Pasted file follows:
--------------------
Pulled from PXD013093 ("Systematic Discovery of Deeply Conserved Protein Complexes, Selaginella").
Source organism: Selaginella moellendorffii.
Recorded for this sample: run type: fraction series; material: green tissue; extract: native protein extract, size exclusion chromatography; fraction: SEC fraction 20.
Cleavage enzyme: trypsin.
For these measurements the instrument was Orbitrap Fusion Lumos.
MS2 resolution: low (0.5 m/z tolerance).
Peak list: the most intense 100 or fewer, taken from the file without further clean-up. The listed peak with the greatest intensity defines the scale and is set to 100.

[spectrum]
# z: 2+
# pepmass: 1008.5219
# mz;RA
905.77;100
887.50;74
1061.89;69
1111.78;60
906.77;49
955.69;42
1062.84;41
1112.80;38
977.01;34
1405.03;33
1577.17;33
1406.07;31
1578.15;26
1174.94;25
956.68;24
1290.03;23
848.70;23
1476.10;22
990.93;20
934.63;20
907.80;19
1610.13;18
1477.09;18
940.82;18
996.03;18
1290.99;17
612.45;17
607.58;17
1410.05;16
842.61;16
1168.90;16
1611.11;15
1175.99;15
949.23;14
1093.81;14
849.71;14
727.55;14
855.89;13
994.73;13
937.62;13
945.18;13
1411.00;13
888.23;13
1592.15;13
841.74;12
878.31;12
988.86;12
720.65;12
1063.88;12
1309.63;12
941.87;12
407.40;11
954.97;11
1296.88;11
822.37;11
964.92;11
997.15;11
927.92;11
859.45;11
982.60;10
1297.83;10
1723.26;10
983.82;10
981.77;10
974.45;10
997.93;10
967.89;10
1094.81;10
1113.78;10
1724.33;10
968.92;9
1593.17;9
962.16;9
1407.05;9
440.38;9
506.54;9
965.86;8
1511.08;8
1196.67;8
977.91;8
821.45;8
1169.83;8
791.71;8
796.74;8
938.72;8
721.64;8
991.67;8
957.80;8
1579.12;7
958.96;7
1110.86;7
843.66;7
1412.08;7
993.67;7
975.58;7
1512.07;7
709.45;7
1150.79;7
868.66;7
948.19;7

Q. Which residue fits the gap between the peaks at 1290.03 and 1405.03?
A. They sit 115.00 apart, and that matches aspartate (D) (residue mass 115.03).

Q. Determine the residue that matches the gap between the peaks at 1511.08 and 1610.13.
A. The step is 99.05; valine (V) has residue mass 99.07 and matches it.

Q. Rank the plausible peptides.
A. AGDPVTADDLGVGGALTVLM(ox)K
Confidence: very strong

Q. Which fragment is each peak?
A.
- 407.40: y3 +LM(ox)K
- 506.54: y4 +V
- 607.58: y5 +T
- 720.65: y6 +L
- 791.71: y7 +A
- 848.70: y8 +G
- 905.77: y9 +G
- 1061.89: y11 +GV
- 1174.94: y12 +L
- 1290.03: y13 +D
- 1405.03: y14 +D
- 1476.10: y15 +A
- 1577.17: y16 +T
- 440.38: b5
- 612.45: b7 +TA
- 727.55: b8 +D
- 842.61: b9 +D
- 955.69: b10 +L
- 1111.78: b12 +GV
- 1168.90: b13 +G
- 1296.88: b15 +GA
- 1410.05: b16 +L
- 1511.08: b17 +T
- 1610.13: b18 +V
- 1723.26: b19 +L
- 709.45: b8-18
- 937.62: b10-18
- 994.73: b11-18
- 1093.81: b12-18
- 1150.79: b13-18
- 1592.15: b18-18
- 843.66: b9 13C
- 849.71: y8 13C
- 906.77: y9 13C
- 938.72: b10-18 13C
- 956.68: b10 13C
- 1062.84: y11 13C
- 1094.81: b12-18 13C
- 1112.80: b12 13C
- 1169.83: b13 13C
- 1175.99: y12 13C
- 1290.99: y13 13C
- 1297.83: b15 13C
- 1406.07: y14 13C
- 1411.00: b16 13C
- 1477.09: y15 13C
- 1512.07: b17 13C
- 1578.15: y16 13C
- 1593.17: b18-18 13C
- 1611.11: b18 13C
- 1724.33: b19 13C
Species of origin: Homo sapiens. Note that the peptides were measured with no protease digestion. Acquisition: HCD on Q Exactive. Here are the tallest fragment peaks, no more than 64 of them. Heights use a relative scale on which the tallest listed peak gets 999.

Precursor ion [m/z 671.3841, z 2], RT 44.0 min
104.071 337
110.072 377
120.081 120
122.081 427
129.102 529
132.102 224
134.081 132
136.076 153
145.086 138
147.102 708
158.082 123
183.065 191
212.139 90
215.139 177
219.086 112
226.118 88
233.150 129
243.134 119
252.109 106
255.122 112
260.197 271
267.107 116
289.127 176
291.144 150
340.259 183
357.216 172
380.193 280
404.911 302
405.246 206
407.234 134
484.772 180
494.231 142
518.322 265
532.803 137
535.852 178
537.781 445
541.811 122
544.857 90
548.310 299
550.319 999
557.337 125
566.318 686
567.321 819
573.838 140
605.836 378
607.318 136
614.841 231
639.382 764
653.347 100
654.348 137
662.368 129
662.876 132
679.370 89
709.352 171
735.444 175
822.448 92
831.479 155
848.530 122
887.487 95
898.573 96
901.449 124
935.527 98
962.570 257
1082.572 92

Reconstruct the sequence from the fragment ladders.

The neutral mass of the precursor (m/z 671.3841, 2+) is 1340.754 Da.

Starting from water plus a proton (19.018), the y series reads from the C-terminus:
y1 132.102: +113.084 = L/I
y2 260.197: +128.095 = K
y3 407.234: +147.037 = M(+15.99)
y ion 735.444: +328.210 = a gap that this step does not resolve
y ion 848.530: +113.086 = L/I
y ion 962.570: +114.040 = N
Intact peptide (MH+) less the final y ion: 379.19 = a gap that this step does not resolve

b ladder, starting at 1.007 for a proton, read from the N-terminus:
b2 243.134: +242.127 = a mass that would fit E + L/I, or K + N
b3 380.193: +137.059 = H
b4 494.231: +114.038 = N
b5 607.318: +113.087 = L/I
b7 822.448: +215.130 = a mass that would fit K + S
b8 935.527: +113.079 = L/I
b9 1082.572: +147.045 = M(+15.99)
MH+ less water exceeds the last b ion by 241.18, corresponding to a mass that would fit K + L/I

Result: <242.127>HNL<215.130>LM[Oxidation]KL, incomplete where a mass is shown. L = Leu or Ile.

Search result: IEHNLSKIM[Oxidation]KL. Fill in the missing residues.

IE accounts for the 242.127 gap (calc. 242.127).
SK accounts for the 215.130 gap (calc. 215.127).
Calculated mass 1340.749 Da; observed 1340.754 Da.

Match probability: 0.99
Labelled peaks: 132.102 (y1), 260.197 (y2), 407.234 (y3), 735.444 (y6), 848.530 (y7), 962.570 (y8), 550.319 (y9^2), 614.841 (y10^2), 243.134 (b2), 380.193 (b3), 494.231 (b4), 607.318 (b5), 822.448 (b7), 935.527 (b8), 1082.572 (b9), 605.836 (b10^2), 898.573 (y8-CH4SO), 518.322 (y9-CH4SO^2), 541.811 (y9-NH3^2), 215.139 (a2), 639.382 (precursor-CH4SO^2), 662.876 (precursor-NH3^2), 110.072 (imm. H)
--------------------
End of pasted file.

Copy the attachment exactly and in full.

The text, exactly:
Pulled from PXD013093 ("Systematic Discovery of Deeply Conserved Protein Complexes, Selaginella").
Source organism: Selaginella moellendorffii.
Recorded for this sample: run type: fraction series; material: green tissue; extract: native protein extract, size exclusion chromatography; fraction: SEC fraction 20.
Cleavage enzyme: trypsin.
For these measurements the instrument was Orbitrap Fusion Lumos.
MS2 resolution: low (0.5 m/z tolerance).
Peak list: the most intense 100 or fewer, taken from the file without further clean-up. The listed peak with the greatest intensity defines the scale and is set to 100.

[spectrum]
# z: 2+
# pepmass: 1008.5219
# mz;RA
905.77;100
887.50;74
1061.89;69
1111.78;60
906.77;49
955.69;42
1062.84;41
1112.80;38
977.01;34
1405.03;33
1577.17;33
1406.07;31
1578.15;26
1174.94;25
956.68;24
1290.03;23
848.70;23
1476.10;22
990.93;20
934.63;20
907.80;19
1610.13;18
1477.09;18
940.82;18
996.03;18
1290.99;17
612.45;17
607.58;17
1410.05;16
842.61;16
1168.90;16
1611.11;15
1175.99;15
949.23;14
1093.81;14
849.71;14
727.55;14
855.89;13
994.73;13
937.62;13
945.18;13
1411.00;13
888.23;13
1592.15;13
841.74;12
878.31;12
988.86;12
720.65;12
1063.88;12
1309.63;12
941.87;12
407.40;11
954.97;11
1296.88;11
822.37;11
964.92;11
997.15;11
927.92;11
859.45;11
982.60;10
1297.83;10
1723.26;10
983.82;10
981.77;10
974.45;10
997.93;10
967.89;10
1094.81;10
1113.78;10
1724.33;10
968.92;9
1593.17;9
962.16;9
1407.05;9
440.38;9
506.54;9
965.86;8
1511.08;8
1196.67;8
977.91;8
821.45;8
1169.83;8
791.71;8
796.74;8
938.72;8
721.64;8
991.67;8
957.80;8
1579.12;7
958.96;7
1110.86;7
843.66;7
1412.08;7
993.67;7
975.58;7
1512.07;7
709.45;7
1150.79;7
868.66;7
948.19;7

Q. Which residue fits the gap between the peaks at 1290.03 and 1405.03?
A. They sit 115.00 apart, and that matches aspartate (D) (residue mass 115.03).

Q. Determine the residue that matches the gap between the peaks at 1511.08 and 1610.13.
A. The step is 99.05; valine (V) has residue mass 99.07 and matches it.

Q. Rank the plausible peptides.
A. AGDPVTADDLGVGGALTVLM(ox)K
Confidence: very strong

Q. Which fragment is each peak?
A.
- 407.40: y3 +LM(ox)K
- 506.54: y4 +V
- 607.58: y5 +T
- 720.65: y6 +L
- 791.71: y7 +A
- 848.70: y8 +G
- 905.77: y9 +G
- 1061.89: y11 +GV
- 1174.94: y12 +L
- 1290.03: y13 +D
- 1405.03: y14 +D
- 1476.10: y15 +A
- 1577.17: y16 +T
- 440.38: b5
- 612.45: b7 +TA
- 727.55: b8 +D
- 842.61: b9 +D
- 955.69: b10 +L
- 1111.78: b12 +GV
- 1168.90: b13 +G
- 1296.88: b15 +GA
- 1410.05: b16 +L
- 1511.08: b17 +T
- 1610.13: b18 +V
- 1723.26: b19 +L
- 709.45: b8-18
- 937.62: b10-18
- 994.73: b11-18
- 1093.81: b12-18
- 1150.79: b13-18
- 1592.15: b18-18
- 843.66: b9 13C
- 849.71: y8 13C
- 906.77: y9 13C
- 938.72: b10-18 13C
- 956.68: b10 13C
- 1062.84: y11 13C
- 1094.81: b12-18 13C
- 1112.80: b12 13C
- 1169.83: b13 13C
- 1175.99: y12 13C
- 1290.99: y13 13C
- 1297.83: b15 13C
- 1406.07: y14 13C
- 1411.00: b16 13C
- 1477.09: y15 13C
- 1512.07: b17 13C
- 1578.15: y16 13C
- 1593.17: b18-18 13C
- 1611.11: b18 13C
- 1724.33: b19 13C
Species of origin: Homo sapiens. Note that the peptides were measured with no protease digestion. Acquisition: HCD on Q Exactive. Here are the tallest fragment peaks, no more than 64 of them. Heights use a relative scale on which the tallest listed peak gets 999.

Precursor ion [m/z 671.3841, z 2], RT 44.0 min
104.071 337
110.072 377
120.081 120
122.081 427
129.102 529
132.102 224
134.081 132
136.076 153
145.086 138
147.102 708
158.082 123
183.065 191
212.139 90
215.139 177
219.086 112
226.118 88
233.150 129
243.134 119
252.109 106
255.122 112
260.197 271
267.107 116
289.127 176
291.144 150
340.259 183
357.216 172
380.193 280
404.911 302
405.246 206
407.234 134
484.772 180
494.231 142
518.322 265
532.803 137
535.852 178
537.781 445
541.811 122
544.857 90
548.310 299
550.319 999
557.337 125
566.318 686
567.321 819
573.838 140
605.836 378
607.318 136
614.841 231
639.382 764
653.347 100
654.348 137
662.368 129
662.876 132
679.370 89
709.352 171
735.444 175
822.448 92
831.479 155
848.530 122
887.487 95
898.573 96
901.449 124
935.527 98
962.570 257
1082.572 92

Reconstruct the sequence from the fragment ladders.

The neutral mass of the precursor (m/z 671.3841, 2+) is 1340.754 Da.

Starting from water plus a proton (19.018), the y series reads from the C-terminus:
y1 132.102: +113.084 = L/I
y2 260.197: +128.095 = K
y3 407.234: +147.037 = M(+15.99)
y ion 735.444: +328.210 = a gap that this step does not resolve
y ion 848.530: +113.086 = L/I
y ion 962.570: +114.040 = N
Intact peptide (MH+) less the final y ion: 379.19 = a gap that this step does not resolve

b ladder, starting at 1.007 for a proton, read from the N-terminus:
b2 243.134: +242.127 = a mass that would fit E + L/I, or K + N
b3 380.193: +137.059 = H
b4 494.231: +114.038 = N
b5 607.318: +113.087 = L/I
b7 822.448: +215.130 = a mass that would fit K + S
b8 935.527: +113.079 = L/I
b9 1082.572: +147.045 = M(+15.99)
MH+ less water exceeds the last b ion by 241.18, corresponding to a mass that would fit K + L/I

Result: <242.127>HNL<215.130>LM[Oxidation]KL, incomplete where a mass is shown. L = Leu or Ile.

Search result: IEHNLSKIM[Oxidation]KL. Fill in the missing residues.

IE accounts for the 242.127 gap (calc. 242.127).
SK accounts for the 215.130 gap (calc. 215.127).
Calculated mass 1340.749 Da; observed 1340.754 Da.

Match probability: 0.99
Labelled peaks: 132.102 (y1), 260.197 (y2), 407.234 (y3), 735.444 (y6), 848.530 (y7), 962.570 (y8), 550.319 (y9^2), 614.841 (y10^2), 243.134 (b2), 380.193 (b3), 494.231 (b4), 607.318 (b5), 822.448 (b7), 935.527 (b8), 1082.572 (b9), 605.836 (b10^2), 898.573 (y8-CH4SO), 518.322 (y9-CH4SO^2), 541.811 (y9-NH3^2), 215.139 (a2), 639.382 (precursor-CH4SO^2), 662.876 (precursor-NH3^2), 110.072 (imm. H)